Before I learned the joys of dbatools, I had to always run the depreciated
[System.Reflection.Assembly]::LoadWithPartialName() method to make sure that I could access the SMO objects of SQL Server Instances and Databases.
Why did I have to do this?…
…well once, pre-SqlServer Module stage, I wanted to connect to my SQL Server Instance using SMO. However, when I ran
New-Object -TypeName Microsoft.SqlServer.Management.Smo.Server -ArguementList "server name" I got an error message complaining that the assembly wasn’t loaded.
New-Object : Cannot find type [Microsoft.SqlServer.Management.Smo.Server]: verify that the assembly containing this type is loaded.
There’s a potential problem…
…here because a lot of my custom function rely on
Microsoft.SqlServer.Smo and if that assembly isn’t loaded then I’m going to have a bad time!
But how do we check if an assembly is loaded already?
AppDomain to the rescue!
So what assemblies do I have?
[appdomain]::CurrentDomain.GetAssemblies() | Sort-Object -Property FullName | Select-Object -Property FullName;
Now that I know what assemblies I have loaded, I can see that Smo isn’t loaded. So I would probably load it using
You may have noticed that I mentioned “pre-SqlServer module” and “before […] dbatools“. This is because with these two modules, I don’t need to worry about assemblies anymore.
To quote the philosopher Bruno Mars, “don’t believe me, just watch!”
We’re going to use the SqlServer module to load the required assemblies for us.
First of all, let’s use a throw away cmdlet so that PowerShell can auto-load the module for us. Normally people would chose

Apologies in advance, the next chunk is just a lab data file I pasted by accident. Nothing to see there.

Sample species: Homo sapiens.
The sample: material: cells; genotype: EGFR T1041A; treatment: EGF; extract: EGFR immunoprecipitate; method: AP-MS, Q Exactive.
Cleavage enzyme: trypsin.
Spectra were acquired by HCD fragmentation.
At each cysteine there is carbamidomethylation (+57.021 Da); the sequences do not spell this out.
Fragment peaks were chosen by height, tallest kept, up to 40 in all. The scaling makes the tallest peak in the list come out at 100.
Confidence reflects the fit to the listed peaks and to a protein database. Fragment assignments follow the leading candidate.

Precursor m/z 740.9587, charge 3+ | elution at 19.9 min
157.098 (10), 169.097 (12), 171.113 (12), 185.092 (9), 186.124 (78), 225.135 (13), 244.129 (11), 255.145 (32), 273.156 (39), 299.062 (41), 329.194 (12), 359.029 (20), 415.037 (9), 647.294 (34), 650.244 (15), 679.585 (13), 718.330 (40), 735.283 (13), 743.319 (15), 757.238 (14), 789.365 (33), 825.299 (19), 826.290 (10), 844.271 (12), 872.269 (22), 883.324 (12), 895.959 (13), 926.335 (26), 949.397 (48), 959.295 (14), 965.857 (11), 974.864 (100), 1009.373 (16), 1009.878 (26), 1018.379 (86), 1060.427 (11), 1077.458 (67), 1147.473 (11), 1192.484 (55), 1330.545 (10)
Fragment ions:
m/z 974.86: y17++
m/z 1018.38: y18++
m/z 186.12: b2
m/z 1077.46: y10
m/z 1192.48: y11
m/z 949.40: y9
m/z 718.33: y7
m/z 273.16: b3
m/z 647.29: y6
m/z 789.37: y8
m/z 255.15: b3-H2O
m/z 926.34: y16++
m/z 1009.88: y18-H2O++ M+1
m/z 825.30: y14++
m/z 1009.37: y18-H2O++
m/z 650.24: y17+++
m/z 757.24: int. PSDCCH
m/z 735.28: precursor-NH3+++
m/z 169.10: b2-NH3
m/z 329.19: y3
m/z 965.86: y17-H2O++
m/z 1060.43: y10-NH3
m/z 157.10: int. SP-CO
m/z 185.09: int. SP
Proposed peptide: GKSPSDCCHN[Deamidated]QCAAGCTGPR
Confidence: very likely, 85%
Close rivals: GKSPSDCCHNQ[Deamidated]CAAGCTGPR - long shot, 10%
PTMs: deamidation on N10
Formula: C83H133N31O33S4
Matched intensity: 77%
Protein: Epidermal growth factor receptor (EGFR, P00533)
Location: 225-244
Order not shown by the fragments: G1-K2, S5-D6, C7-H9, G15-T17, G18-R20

Get-SqlDatabase but it doesn’t matter. As long as it’s a cmdlet in the SqlServer module, then this is going to work.
In this case, I’m going to use
Get-SqlAgent and throw the results away.
$null = Get-SqlAgent -ServerInstance 'localhost\SQLServer2K16';
Now, if we check if our Smo assembly is loaded…
[AppDomain]::CurrentDomain.GetAssemblies() | Where-Object FullName -like '*SMO*';
2 result sets? How much assemblies does it load for us? Running our original assembly query check again, it seems to be a lot bigger than just 2 assemblies.
So what else gets loaded for us?
Opening a new PowerShell window, and throwing the results of our assemblies check into $PreLoad, we then call a SqlServer Module cmdlet. We then throw the results of our assemblies check into $PostLoad.
$PreLoad = [AppDomain]::CurrentDomain.GetAssemblies() | Sort-Object -Property FullName | Select-Object -Property FullName; $null = Get-SqlAgent -ServerInstance 'localhost\SQLSERVER2K16'; $PostLoad = [AppDomain]::CurrentDomain.GetAssemblies() | Sort-Object -Property FullName | Select-Object -Property FullName;
Then we can use our good old
Compare-Object, that we’ve used before, to see what else gets loaded for us
Compare-Object -ReferenceObject $PreLoad.FullName -DifferenceObject $PostLoad.FullName;
Look at all those SqlServer and AnalysisServices goodies!
I probably wouldn’t have even known about them, and they get loaded for me! I have to check them out.
It is nice to know that you don’t have to manually load assemblies.
LoadWithPartialName() is deprecated and I don’t think anybody wants to memorize the FullName of the assembly to do it the
Don’t worry though, you don’t have to anymore.
PowerShell got you covered 🙂